July 31, 2009

385 words 2 mins read

Review: Taken

Today, we will be discussing Taken on Bluray.

The Blu-ray in question offers both theatrical and unrated editions. Having seen the former in the theater, I chose the latter.

As per usual, this review will be spoiler free.

Taken is the story of a father who had been a spy. He quit his day job, as it were, to build a relationship with his daughter who is turning 17 as the film opens. She wants to go to Paris with her 19 year old friend, and he doesn’t like it.

My little sister went to Europe when she was 16 with a church group and I remember my own father being reticent even about that — something I completely understand and agree with, as it happens.

Eventually, her father agrees after thinking about it, then gives her an international cellphone so he can keep track of her. No sooner than they exit the airport in Paris do they do something stupid: they share a cab with some random guy they just met, followed by telling him all about where they are staying and how they’ll be all by themselves there.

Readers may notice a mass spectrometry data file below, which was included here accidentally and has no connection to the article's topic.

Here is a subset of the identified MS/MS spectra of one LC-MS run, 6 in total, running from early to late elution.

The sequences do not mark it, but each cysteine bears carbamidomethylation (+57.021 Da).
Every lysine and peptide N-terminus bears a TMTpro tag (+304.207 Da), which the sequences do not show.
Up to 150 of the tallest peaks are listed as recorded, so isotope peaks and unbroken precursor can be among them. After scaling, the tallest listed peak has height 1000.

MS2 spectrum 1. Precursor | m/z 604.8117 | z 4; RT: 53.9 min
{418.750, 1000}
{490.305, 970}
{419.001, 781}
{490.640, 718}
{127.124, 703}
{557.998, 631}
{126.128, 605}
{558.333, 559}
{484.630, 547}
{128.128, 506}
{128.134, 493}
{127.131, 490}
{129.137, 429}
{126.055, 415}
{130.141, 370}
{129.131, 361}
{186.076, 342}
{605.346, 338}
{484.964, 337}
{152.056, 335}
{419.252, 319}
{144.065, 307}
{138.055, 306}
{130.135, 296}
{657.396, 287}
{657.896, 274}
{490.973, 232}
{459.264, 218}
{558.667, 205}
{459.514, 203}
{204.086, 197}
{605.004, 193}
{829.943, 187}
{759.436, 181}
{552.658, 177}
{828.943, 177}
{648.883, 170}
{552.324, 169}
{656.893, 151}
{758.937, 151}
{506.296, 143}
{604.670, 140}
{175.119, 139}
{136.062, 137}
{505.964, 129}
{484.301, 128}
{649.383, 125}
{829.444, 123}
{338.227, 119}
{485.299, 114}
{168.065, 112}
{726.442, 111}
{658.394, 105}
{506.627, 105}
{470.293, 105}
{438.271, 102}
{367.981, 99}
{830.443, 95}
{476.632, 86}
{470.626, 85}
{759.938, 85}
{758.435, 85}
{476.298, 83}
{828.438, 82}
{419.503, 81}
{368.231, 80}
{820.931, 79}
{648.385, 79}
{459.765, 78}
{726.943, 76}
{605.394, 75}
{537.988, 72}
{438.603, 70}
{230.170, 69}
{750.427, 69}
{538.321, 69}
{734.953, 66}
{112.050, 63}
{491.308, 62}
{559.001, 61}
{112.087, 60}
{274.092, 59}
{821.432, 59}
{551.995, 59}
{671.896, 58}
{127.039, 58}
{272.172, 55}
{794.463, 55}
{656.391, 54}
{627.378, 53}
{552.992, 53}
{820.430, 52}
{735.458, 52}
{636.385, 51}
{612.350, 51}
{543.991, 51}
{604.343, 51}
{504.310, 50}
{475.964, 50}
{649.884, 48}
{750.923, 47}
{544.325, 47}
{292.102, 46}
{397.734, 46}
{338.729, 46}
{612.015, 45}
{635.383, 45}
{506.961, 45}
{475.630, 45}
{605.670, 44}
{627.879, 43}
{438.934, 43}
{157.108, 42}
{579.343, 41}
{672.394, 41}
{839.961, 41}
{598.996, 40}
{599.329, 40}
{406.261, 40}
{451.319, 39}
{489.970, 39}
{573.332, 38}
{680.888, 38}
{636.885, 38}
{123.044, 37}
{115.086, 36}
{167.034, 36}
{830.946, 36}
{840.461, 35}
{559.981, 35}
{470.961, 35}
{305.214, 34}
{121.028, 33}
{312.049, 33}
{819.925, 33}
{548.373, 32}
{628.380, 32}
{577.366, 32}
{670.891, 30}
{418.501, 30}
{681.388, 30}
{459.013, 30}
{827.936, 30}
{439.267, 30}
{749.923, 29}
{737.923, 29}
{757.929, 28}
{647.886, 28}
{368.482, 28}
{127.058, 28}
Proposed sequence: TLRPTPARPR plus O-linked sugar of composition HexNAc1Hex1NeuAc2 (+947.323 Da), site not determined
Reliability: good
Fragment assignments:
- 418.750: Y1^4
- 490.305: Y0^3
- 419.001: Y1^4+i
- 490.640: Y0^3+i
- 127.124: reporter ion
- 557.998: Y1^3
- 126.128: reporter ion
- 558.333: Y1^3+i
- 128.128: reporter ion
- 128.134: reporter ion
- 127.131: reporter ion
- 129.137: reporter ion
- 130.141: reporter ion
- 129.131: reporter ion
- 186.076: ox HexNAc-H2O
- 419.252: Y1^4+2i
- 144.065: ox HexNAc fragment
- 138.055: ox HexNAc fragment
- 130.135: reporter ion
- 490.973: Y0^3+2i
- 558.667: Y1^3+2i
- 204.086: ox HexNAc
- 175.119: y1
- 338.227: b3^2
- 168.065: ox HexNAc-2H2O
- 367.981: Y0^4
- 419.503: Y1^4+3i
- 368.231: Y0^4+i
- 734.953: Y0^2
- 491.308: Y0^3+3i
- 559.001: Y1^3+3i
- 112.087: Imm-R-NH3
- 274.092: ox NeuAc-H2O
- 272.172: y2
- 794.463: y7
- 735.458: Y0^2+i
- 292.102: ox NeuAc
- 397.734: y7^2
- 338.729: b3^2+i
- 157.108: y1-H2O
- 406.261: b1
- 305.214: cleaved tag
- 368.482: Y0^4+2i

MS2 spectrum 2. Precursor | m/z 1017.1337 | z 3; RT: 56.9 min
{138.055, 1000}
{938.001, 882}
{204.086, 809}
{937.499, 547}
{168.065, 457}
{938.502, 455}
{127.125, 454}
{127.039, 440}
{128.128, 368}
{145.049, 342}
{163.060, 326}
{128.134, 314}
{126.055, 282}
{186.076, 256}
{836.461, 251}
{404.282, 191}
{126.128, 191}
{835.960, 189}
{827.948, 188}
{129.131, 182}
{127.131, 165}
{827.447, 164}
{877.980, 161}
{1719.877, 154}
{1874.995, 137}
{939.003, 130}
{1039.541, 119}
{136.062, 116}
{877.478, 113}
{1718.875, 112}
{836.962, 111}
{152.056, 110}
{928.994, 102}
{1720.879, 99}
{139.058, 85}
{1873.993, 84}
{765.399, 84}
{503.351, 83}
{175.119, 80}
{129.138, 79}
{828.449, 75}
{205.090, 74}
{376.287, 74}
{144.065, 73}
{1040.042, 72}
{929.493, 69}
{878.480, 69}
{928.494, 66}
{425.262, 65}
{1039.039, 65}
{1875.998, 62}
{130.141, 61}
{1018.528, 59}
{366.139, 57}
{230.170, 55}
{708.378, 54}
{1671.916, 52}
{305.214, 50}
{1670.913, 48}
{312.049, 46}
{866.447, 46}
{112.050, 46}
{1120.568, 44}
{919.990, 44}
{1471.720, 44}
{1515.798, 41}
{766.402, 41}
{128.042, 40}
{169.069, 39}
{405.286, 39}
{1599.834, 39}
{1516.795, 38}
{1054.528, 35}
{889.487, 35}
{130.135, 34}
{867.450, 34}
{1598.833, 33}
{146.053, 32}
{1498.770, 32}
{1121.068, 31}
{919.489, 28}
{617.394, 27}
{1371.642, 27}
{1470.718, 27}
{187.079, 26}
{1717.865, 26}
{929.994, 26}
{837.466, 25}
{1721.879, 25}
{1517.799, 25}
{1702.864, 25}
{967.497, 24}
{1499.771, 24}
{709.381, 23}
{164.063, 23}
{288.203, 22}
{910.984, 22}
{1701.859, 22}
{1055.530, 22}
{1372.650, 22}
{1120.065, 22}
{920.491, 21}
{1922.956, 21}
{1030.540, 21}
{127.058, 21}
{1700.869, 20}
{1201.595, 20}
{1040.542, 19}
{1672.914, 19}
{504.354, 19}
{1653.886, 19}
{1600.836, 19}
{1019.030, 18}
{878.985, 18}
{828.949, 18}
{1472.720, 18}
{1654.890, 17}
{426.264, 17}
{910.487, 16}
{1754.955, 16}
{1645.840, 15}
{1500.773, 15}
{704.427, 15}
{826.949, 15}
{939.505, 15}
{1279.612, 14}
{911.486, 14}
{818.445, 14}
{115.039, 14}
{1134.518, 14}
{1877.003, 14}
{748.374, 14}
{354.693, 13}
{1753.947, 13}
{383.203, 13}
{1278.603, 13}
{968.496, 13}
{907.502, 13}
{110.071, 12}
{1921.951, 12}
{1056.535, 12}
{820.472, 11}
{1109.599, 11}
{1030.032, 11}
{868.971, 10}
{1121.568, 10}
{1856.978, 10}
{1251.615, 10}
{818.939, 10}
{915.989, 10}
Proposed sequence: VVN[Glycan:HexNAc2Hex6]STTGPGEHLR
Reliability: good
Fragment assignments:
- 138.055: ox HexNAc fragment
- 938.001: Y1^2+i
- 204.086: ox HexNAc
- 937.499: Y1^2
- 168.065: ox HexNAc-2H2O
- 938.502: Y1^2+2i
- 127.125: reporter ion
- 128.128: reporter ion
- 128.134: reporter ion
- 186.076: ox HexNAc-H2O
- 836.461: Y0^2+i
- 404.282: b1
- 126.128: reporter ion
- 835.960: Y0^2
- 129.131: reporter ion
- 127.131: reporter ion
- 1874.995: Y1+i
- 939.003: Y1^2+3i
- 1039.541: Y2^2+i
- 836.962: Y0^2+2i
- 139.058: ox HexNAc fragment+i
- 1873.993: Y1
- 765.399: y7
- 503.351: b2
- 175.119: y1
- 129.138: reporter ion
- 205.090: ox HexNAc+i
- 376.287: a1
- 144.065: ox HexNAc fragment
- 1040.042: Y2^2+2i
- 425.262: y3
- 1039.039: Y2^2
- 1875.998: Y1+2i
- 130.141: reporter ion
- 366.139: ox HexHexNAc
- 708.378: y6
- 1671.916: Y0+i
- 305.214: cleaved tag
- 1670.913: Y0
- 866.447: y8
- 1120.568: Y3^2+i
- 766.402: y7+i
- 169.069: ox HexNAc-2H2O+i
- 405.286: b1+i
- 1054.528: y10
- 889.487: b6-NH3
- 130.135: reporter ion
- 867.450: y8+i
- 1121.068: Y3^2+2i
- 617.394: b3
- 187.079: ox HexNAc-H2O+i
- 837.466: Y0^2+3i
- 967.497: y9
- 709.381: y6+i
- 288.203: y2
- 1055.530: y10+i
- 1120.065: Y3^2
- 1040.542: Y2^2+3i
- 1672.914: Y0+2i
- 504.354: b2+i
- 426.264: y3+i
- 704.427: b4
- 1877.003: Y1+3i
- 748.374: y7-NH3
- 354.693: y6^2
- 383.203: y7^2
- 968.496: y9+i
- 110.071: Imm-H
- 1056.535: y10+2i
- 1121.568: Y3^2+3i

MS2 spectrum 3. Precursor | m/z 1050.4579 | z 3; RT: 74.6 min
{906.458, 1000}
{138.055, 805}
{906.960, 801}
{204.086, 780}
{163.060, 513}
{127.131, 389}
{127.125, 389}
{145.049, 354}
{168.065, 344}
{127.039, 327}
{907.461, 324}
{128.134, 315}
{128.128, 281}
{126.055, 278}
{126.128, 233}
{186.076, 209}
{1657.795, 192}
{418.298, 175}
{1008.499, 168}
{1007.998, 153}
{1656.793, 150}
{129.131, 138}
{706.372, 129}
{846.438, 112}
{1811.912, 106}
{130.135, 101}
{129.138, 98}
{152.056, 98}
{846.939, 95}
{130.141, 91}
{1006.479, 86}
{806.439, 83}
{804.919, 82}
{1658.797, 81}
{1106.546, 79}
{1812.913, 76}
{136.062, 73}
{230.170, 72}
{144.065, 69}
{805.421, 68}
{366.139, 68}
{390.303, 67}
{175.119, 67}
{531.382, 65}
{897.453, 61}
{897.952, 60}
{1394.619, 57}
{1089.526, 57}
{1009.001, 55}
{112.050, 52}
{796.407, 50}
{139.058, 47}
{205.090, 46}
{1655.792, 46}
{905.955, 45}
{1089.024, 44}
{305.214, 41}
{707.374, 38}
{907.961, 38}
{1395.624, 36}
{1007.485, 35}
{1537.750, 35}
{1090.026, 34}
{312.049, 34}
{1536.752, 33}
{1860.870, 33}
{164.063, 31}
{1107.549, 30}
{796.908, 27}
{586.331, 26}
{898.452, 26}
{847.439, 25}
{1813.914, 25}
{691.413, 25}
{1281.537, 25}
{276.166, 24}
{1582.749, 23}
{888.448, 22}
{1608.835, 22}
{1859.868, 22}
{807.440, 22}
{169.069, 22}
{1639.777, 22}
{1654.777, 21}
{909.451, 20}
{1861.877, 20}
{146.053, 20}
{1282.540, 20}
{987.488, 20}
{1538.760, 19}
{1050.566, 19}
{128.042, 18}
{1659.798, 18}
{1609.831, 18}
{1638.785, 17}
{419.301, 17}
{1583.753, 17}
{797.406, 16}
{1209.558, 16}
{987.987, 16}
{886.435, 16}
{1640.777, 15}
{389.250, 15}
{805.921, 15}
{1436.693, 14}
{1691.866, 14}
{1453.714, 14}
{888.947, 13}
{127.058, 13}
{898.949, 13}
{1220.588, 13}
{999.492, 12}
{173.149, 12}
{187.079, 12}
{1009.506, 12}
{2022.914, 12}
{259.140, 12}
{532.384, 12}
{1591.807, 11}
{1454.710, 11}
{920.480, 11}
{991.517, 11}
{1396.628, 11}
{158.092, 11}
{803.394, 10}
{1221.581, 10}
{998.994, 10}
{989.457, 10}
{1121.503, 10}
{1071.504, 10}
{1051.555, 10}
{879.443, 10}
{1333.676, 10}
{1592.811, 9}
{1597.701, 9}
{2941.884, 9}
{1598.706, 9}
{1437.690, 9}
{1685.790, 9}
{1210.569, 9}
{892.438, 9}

When Kim (his daughter) finally calls home, the kidnappers burst in and take her friend; she describes it all to her father and he tells her what to do, and specifically, that she will in fact be Taken, which she is shortly thereafter.

Not to give anything away, the next hour or so involves some fast paced action, lots of violence, and a really nice body count. Basically, Liam Neeson is a bad ass.

Quick bit of info on the disc itself. Audio is 5.1, didnt find anything particularly exciting to report in the surround sound department on this flick. As is standard with blu-ray, the video is 1080p at ~24 fps (Blu-rayStats.com says it is 23.976 fps).

And I just noticed that there is a PiP/Bonus View special feature, “Black Ops Field Manual”, that promises to provide up to date mission information in the form of anatomical and geographical info. So I’ll have to check that out next time I watch the flick.

Lastly, it also comes with a Digital Copy, so you can watch it on your iPod should you so choose.

Verdict: If you enjoy movies with action and violence, buy it.